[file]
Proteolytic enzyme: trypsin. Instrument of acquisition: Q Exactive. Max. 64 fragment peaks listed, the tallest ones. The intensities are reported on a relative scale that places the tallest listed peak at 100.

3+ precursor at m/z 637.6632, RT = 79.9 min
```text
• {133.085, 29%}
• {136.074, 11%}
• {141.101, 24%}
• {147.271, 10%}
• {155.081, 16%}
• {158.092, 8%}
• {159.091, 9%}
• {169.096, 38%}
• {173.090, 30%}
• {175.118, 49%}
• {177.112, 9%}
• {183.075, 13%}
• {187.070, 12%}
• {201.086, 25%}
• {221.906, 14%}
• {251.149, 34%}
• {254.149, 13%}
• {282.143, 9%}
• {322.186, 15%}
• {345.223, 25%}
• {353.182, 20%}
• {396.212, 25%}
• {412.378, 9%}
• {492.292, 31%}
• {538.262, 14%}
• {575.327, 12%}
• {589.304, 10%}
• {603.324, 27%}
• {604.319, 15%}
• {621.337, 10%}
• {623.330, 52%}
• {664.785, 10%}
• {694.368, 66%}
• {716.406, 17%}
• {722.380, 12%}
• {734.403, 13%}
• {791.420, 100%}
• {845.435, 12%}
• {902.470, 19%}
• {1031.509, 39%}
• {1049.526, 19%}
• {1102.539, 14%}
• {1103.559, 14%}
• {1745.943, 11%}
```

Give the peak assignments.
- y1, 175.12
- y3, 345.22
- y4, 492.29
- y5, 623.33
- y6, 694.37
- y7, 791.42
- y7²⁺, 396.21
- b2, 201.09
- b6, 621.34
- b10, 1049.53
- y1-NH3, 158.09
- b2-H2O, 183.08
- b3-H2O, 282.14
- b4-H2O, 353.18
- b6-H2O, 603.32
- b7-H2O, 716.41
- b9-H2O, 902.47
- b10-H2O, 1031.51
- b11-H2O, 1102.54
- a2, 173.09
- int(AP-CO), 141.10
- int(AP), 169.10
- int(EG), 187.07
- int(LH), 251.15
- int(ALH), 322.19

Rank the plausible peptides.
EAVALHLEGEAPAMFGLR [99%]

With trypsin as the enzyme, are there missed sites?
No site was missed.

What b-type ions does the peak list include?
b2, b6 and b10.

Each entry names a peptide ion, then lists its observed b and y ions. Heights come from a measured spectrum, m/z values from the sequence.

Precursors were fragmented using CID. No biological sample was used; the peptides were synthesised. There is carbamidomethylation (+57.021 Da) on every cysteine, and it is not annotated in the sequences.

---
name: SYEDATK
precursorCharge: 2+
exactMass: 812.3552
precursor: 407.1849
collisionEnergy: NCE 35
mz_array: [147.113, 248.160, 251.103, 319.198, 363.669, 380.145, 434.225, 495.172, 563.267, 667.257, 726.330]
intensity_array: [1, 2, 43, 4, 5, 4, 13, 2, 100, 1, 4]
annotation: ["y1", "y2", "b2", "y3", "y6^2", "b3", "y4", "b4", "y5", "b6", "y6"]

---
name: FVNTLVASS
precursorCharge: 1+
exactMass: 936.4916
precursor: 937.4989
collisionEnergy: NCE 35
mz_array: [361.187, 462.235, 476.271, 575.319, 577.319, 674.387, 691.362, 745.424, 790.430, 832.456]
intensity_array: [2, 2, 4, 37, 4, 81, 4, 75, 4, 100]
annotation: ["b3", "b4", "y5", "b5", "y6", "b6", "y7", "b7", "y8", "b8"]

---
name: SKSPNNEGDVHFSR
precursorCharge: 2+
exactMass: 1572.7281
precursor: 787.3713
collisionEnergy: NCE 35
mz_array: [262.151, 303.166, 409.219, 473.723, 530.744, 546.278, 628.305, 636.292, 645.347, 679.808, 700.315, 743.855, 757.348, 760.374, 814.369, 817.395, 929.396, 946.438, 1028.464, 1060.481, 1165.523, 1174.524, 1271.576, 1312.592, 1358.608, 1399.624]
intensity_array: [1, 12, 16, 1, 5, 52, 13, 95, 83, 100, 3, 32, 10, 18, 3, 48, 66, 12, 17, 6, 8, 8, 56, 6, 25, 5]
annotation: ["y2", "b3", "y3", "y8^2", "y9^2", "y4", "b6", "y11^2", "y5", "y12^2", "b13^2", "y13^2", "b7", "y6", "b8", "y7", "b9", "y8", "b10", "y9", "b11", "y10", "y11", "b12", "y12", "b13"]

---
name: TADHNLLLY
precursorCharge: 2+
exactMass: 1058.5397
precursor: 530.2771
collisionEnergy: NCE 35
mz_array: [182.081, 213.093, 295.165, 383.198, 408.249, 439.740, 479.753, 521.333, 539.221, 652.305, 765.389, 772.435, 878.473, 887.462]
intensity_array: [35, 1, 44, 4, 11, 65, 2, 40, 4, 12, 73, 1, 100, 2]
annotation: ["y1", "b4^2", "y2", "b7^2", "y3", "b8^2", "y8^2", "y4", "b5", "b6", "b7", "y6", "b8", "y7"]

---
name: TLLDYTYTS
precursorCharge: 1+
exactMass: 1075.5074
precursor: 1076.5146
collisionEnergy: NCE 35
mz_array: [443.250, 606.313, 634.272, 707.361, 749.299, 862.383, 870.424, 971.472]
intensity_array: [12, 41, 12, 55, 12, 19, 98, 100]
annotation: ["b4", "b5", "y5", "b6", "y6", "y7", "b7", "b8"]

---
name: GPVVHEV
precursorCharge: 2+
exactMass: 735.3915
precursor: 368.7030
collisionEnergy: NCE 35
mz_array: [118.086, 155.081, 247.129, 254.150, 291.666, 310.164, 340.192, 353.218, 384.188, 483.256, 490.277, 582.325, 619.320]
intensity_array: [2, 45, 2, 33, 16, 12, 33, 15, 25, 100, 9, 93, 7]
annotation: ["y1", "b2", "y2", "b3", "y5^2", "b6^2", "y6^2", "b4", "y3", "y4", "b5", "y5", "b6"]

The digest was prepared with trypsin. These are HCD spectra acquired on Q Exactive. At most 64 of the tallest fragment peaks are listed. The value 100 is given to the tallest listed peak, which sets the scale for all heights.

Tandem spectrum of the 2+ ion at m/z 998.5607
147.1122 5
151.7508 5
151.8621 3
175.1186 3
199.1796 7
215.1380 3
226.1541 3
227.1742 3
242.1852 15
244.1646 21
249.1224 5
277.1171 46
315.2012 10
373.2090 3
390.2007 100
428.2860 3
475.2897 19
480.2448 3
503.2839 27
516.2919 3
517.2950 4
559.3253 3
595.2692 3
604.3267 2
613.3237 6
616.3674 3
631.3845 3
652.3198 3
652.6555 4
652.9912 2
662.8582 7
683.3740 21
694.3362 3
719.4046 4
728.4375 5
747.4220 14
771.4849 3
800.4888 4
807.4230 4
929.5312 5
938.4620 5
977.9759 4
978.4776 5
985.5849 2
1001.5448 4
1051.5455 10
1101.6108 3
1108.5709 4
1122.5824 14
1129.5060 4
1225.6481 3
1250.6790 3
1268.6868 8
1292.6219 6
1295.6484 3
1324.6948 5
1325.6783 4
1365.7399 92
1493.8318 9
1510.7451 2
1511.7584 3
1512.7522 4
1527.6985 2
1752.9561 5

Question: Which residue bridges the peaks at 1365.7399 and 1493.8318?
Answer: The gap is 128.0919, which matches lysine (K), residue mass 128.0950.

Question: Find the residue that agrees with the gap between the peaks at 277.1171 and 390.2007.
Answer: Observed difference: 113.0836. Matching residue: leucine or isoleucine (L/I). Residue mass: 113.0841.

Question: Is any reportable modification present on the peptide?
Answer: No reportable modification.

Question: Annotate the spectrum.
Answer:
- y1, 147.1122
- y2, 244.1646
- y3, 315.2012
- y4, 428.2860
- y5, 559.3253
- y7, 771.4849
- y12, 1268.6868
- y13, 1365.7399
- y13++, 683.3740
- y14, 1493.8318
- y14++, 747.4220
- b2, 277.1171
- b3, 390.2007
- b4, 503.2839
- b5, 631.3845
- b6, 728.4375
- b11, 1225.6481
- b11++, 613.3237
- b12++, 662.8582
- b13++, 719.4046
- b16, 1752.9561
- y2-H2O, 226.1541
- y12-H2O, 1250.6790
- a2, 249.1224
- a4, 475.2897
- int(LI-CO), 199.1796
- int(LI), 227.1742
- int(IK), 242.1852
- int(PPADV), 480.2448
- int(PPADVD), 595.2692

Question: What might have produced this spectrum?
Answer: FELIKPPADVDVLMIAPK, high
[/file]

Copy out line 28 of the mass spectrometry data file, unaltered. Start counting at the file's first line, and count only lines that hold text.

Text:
• {538.262, 14%}